I don’t agree, I live in rural county. The nearest protestant school is less than a mile (closer than the Catholic one), the nearest educate together school is five miles away. If It can be done here, it is achievable in any area. I do fully agree there should be more choice, and that not everyone is properly accommodated at present.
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Re: christianity and secularism

Post by Scania » Fri Feb 11, 2011 4:45 pm

oldrnwisr wrote: Scania, I agree that parents who wish their child to have a religious education should have that option, if they pay for it. No denomination has a right to state funding.
But if you extend that logic, then no denomination, including the principle of a no religion education, has the right to funding. I don't agree that is the way forward, we all pay our taxes, and I for one would not like to see Jewish / Muslim / Humanist / Buddhist ethos etc. schools refused the same funding opportunities and support as anyone else. Diversity is a good thing, and a truly secular state should be officially neutral in matters of religion, supporting neither religion nor irreligion, nor hindering them either.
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oldrnwisr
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Re: christianity and secularism

Post by oldrnwisr » Fri Feb 11, 2011 4:59 pm

Any belief, including disbelief, can be indoctrinated
In my opinon, parents are entitled to raise and educate their children according to their own world view and beliefs, and not anyone elses, including yours.
a truly secular state should be officially neutral in matters of religion, supporting neither religion nor irreligion, nor hindering them either.
Scania, from your arguments thus far, you make it clear that your view is that the world only exists in various shades of belief and that there is no such thing as absence of belief. That is fundamentally a false position. There are those of us who don't need to believe in something, even if that something is nothing.

As you point out a secular state is neutral in matters of religion but by its very definition irreligion is not a religion and thus no religion is the default position of a secular state.

Parents are entitled to raise and educate children in whatever belief they wish. They are not entitled to have the state perform that service. Neither the Catholic church nor a majority of citizens has the right to control schools in this country. The current system is broken and needs fixing. The government must adopt an educational system which treats everyone as equal and does not endorse any religion.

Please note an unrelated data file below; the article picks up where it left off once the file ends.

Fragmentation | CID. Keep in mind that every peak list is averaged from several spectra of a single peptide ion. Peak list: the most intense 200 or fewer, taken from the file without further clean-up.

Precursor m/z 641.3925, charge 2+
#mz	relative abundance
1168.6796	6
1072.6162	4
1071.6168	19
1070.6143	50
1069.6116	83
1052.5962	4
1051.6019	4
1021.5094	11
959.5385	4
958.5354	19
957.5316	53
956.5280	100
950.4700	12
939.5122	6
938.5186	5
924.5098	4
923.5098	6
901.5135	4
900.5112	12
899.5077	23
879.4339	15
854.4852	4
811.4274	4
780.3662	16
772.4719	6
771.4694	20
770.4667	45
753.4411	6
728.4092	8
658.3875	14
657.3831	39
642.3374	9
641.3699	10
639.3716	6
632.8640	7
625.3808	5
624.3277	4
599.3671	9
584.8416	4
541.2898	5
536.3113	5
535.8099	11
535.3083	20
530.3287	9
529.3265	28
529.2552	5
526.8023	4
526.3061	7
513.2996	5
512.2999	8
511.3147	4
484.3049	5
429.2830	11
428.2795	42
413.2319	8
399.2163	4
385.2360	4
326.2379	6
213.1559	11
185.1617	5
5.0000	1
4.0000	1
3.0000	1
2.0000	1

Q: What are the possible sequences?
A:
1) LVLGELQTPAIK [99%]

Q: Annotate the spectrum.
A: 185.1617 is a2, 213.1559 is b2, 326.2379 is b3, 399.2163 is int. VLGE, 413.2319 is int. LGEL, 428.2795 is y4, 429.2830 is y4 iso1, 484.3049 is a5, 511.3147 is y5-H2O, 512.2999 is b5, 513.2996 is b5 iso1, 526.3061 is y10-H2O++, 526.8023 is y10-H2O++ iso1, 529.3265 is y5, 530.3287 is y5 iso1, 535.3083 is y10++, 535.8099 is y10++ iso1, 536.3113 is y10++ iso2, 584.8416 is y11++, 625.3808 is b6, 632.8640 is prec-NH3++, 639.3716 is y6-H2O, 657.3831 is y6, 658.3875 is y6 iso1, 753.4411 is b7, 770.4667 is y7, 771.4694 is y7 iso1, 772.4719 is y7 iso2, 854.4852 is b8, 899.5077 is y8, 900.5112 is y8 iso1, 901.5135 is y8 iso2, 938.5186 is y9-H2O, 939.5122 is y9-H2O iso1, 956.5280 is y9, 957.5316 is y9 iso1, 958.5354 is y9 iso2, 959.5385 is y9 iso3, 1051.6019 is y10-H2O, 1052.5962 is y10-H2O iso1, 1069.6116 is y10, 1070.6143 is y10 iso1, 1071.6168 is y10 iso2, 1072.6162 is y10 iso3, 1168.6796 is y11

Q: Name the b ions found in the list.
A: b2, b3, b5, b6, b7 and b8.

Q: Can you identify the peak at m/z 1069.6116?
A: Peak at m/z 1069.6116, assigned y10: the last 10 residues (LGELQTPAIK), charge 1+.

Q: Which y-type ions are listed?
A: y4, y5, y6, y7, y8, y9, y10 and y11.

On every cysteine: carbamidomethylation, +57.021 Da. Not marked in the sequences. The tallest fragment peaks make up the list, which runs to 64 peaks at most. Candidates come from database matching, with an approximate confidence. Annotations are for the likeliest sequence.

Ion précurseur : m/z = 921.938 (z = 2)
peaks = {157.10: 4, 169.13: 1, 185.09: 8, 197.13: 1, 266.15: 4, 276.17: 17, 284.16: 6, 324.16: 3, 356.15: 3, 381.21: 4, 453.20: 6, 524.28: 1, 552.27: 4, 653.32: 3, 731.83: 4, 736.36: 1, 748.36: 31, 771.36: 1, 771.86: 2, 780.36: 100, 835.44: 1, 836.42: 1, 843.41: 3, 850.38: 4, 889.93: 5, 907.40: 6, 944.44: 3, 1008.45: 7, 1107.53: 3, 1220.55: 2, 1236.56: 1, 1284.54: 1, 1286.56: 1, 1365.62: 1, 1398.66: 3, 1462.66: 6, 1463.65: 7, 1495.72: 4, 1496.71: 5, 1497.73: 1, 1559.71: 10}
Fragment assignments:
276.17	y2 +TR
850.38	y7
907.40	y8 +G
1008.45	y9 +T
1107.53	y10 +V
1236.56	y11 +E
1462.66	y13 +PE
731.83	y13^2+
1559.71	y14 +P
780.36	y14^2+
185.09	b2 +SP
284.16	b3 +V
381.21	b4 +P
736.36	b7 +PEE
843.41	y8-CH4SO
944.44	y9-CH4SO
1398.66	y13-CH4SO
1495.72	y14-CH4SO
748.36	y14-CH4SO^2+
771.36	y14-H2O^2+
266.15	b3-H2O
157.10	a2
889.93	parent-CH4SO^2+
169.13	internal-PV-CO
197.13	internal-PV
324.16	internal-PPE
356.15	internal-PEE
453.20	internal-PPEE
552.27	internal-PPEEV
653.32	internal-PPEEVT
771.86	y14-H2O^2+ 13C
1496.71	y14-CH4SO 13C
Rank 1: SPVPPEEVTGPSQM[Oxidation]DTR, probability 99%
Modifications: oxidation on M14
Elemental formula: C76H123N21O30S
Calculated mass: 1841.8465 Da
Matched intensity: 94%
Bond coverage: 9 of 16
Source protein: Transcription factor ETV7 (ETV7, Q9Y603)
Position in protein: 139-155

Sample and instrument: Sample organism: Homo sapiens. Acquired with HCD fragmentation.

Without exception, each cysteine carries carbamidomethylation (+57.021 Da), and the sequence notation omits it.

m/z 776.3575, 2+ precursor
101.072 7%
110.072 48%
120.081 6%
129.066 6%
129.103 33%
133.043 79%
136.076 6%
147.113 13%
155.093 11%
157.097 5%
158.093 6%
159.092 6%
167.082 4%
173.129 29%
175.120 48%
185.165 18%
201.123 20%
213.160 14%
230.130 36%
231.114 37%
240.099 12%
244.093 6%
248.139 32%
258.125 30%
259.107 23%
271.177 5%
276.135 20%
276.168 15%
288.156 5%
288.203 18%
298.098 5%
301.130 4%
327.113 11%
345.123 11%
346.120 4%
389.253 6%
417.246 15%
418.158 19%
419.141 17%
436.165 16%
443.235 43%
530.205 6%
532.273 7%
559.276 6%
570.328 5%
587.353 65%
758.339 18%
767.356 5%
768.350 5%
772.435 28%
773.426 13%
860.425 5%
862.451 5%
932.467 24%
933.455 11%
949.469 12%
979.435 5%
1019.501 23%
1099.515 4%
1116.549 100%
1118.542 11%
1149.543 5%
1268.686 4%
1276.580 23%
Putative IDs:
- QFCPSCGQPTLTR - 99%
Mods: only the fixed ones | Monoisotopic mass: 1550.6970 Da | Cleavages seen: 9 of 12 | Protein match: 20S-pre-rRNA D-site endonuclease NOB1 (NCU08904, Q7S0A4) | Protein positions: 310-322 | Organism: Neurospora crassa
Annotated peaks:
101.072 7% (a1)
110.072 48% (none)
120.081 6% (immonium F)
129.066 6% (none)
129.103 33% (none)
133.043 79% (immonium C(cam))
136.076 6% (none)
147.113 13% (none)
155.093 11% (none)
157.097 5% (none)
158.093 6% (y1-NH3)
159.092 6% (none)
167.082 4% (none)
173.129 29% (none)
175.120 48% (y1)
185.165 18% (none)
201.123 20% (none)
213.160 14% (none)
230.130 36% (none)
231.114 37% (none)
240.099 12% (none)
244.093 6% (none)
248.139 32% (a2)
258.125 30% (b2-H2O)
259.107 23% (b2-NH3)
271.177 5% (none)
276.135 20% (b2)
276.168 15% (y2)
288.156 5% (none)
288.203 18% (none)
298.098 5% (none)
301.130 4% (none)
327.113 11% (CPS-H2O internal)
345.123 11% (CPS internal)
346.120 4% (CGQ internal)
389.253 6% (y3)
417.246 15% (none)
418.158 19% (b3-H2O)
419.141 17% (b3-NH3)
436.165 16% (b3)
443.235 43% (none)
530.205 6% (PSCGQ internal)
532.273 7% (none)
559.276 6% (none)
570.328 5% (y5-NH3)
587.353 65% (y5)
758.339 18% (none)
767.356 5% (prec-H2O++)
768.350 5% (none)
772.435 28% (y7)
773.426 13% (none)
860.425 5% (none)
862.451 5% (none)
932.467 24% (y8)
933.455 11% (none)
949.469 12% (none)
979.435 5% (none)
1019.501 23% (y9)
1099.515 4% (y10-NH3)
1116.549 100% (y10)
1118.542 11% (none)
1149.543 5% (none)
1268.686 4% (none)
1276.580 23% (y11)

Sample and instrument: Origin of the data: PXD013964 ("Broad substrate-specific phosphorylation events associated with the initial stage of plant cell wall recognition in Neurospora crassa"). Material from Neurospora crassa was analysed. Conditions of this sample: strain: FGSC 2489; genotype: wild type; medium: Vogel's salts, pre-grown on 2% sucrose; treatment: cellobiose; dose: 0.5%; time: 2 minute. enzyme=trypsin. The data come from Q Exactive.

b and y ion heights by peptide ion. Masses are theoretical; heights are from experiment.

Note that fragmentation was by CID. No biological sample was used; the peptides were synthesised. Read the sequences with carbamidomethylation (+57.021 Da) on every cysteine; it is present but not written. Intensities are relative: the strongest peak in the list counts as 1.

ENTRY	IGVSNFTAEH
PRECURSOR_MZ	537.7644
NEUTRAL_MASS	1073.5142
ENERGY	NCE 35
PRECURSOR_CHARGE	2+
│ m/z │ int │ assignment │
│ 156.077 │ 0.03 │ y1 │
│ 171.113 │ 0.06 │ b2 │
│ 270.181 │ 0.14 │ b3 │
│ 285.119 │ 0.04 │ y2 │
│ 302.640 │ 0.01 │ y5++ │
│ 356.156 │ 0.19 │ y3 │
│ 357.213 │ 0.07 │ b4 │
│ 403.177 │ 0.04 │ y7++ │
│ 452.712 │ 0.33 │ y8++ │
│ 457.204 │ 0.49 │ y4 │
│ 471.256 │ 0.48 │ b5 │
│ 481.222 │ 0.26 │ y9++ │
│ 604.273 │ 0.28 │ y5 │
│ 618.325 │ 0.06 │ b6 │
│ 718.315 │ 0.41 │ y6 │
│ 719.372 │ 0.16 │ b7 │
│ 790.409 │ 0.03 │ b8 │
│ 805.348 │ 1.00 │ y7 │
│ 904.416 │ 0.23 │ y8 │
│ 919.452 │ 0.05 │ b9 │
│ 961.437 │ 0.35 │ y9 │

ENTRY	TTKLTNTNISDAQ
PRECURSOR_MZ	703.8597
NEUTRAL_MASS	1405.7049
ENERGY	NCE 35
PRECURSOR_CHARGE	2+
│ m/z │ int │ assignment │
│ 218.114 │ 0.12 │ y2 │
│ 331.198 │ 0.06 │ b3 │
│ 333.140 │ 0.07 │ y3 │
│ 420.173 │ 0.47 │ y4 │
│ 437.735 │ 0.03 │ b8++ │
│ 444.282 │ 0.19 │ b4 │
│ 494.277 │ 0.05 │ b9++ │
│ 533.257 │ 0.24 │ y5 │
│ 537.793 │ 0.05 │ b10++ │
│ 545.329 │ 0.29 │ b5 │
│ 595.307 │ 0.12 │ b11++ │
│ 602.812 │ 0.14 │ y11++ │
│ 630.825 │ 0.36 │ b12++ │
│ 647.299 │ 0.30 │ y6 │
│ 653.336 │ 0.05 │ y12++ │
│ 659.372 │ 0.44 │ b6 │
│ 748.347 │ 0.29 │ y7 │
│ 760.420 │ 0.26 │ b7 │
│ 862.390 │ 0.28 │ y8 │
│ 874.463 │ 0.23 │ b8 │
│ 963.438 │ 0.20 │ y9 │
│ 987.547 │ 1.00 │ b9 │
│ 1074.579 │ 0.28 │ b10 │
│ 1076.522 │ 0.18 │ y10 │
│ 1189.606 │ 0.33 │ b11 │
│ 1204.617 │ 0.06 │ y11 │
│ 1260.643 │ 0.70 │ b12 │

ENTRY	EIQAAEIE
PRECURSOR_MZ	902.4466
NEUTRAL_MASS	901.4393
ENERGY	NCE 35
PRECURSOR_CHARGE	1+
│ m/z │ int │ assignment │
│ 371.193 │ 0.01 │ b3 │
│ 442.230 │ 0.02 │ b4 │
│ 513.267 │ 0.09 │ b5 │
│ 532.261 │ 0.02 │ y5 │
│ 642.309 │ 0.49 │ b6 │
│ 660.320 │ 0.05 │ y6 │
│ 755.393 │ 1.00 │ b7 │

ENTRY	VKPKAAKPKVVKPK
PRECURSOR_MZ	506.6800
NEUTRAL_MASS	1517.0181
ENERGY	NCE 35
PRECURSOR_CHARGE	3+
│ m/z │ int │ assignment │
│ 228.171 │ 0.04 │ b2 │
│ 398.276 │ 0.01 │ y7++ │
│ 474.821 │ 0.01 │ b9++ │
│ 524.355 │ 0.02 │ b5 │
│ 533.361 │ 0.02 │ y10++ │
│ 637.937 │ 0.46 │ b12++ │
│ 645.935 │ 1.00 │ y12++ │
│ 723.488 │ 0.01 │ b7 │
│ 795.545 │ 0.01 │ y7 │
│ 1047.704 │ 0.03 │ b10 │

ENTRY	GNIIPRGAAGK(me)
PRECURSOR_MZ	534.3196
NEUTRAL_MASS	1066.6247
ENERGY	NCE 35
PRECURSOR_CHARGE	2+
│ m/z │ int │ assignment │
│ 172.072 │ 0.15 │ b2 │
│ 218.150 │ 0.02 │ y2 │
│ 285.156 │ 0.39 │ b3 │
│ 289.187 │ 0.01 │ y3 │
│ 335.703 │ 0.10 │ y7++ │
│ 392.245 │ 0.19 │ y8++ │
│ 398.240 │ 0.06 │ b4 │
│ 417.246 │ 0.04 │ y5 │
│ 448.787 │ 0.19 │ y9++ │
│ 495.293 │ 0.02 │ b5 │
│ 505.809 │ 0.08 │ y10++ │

"Science doesn't know everything. Religion doesn't know anything." AronRa - WAC 2011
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Re: christianity and secularism

Post by MichaelNugent » Fri Feb 11, 2011 5:31 pm

Scania wrote:
oldrnwisr wrote: Scania, I agree that parents who wish their child to have a religious education should have that option, if they pay for it. No denomination has a right to state funding.
But if you extend that logic, then no denomination, including the principle of a no religion education, has the right to funding.
Scania, if we dip into the discussion on another thread, you believe that people can either (a) believe that there is a god or gods or (b) believe that there is no god or gods. A secular school would take no position on this question, and allow parents to deal with it outside school hours.
Scania wrote:I don't agree that is the way forward, we all pay our taxes, and I for one would not like to see Jewish / Muslim / Humanist / Buddhist ethos etc. schools refused the same funding opportunities and support as anyone else.
With secular schools, everyone has the same access to state education. Nobody is discriminated against. You are starting from an assumption that religion should get special treatment, and then defining equality as being that all variations of religion should get the same special treatment.

What about other philosophical ideas that some people see as being as important to them as religion? Should there be different schools for the children of Marxist parents and libertarian parents? Schools for children of parents who believe in alternative medicine? Schools for children of supporters of every football team? Why is religion the only belief where people think the State should pay to reinforce that belief in their children?